To control aphids on your tropical hibiscus, I do not recommend spraying the plant with rubbing alcohol. Instead, I suggest using a commercial brand of insecticidal soap or horticultural oil.
Home-mixed pesticides that use dish soap, cooking oils, rubbi... Oct 12, 2018
Three wines to stock up on for Thanksgiving, plus 2 more to sip on warm days
Available in the District at Rodman's, Town & Country Market, U Street Wine & Beer; on the list at Ambar, Bistro Boheme, Hank's Oyster Bar (Pennsylvania Avenue), Sospeso. Available in Virginia at Dominion Wine and Beer in Falls Church, Euro Foods in Alexandria; on the list at Ambar in Arlington, Bastille, Cosmopolitan Grill, Old House Cosmopolitan and Society Fair in Alexandria.
Availability information is based on distributor records. Wines might not be in stock at every listed store and might be sold at additional stores. Prices are approximate. Check Winesearcher.com to verify availability, or ask a favorite wine store to order through a distributor.
More from Food:
... Sep 10, 2018
Discover 6 great flowering shrubs for shade
It’s a great early forage plant for many species of bees. Fully hardy here in Western Pennsylvania, Japanese andromeda prefers slightly acidic soil and some protection from heavy winter winds. The drooping clusters of flowers occur on shrubs that reach about 8 feet tall at maturity, though some dwarf cultivars do exist. There are also some varieties with pink flowers and foliage, too. As an added bonus, Japanese andromeda is typically deer resistant.
Compact Korean Azalea (Azalea yedoenese var. poukhanense “Compacta”): This semi-evergreen, compact azalea seldom requires pruning and produces lavender-pink flowers in the spring. It’s perfect for woodland gardens and shady beds. At full maturity, this slow-growing azalea reaches just 3 feet tall and spreads about 5 feet wide. Its an easy-care flowering shrub for the shade. Unfortunately, the deer do favor it (along with other azaleas), but if you have space for this beauty, I highly recommend it.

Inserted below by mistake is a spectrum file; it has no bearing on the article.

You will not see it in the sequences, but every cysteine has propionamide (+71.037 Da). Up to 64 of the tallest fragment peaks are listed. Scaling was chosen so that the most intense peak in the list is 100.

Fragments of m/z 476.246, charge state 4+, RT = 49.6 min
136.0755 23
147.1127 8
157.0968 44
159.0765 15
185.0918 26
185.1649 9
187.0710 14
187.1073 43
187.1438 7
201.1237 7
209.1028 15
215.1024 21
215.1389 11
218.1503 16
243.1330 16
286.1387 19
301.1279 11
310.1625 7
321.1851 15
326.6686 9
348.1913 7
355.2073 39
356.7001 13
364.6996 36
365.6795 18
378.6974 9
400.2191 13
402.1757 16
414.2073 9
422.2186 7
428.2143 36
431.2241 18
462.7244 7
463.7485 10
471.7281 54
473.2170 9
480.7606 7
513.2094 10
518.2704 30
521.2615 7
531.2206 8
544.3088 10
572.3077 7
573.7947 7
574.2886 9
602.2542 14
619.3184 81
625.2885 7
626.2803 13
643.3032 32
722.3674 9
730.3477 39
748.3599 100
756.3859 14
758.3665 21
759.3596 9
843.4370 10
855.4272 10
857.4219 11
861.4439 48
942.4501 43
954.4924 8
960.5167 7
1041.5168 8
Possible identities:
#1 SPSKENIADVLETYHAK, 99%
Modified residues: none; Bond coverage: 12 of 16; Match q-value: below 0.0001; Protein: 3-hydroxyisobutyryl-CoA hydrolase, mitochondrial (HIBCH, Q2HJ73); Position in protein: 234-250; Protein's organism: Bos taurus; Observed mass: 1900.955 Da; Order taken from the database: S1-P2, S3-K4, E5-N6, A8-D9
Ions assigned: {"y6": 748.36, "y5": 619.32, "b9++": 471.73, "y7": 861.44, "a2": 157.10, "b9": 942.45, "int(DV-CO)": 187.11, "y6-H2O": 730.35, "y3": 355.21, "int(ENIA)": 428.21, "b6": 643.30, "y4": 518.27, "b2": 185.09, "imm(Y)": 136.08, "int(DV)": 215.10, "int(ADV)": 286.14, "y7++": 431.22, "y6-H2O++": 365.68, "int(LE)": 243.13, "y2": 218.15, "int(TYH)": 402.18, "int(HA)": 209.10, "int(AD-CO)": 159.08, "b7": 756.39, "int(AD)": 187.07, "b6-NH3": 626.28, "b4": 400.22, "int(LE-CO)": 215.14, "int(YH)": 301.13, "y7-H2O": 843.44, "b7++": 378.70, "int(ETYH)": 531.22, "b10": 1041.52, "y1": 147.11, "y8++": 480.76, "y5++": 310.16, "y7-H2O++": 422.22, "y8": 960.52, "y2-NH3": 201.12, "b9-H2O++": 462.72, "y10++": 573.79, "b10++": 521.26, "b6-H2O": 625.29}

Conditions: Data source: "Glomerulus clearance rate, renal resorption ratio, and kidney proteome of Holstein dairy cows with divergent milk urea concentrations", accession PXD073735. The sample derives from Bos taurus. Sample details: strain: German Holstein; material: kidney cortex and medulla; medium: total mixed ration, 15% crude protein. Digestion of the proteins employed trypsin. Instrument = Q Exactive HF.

Mountain laurel (Kalimia latifolia): If you’re looking for a great North American native flowering shrub to tuck into a shady spot, mountain laurel is a beautiful option. This evergreen shrub has shiny green leaves that are topped with clusters of cup-shaped flowers in the mid-spring. Though some sources tout it as being deer resistant, mountain laurel is a favorite of the deer in my garden, so plant it with caution. Mountain laurel is the state flower of Pennsylvania, and most varieties can reach up to 10 feet in height, though they are fairly slow growers. There are many cultivars of this shrub that come in a wide range of flower colors but all prefer to grow in shady conditions with slightly acidic soil.
Japanese Kerria (Kerria japonica): Another Asian flowering shrub that’s perfectly suited to shade gardens, kerria is a deciduous shrub that can really steal the show. In mid-spring, the shrub produces bright yellow blooms all along the length of its stems. Reaching about 8 feet in height with equal spread, it requires some room, but with its lovely, arching growth habit, it makes a wonderful specimen. Kerria even tolerates full shade and still produces blooms. The cultivar “Plentiflora” has double flowers that grace the garden with even more color.
Horticulturist Jessica Walliser co-hosts “The Organic Gardeners” at 7 a.m. Sundays on KDKA Radio with Doug Oster. She is the author of several gardening books, including “Attracting Beneficial Bugs to Your Garden,” “Good Bug, Bad Bug,” and her newest title, “Container Gardening Complete.” Her website is jessicawalliser.com. Send your gardening or landscaping questions to firstname.lastname@example.org or The Good Earth, 622 Cabin Hill Drive,
Greensburg, PA 15601.
... Sep 10, 2018
An azalea alternative for shady, damp spots: Georges Plant Pick of the Week
See the archive of hundreds of past plant picks under George's Plant Profiles
George's 170 most recommended plants for Pennsylvania gardens are profiled in his "Pennsylvania Getting Started Garden Guide" book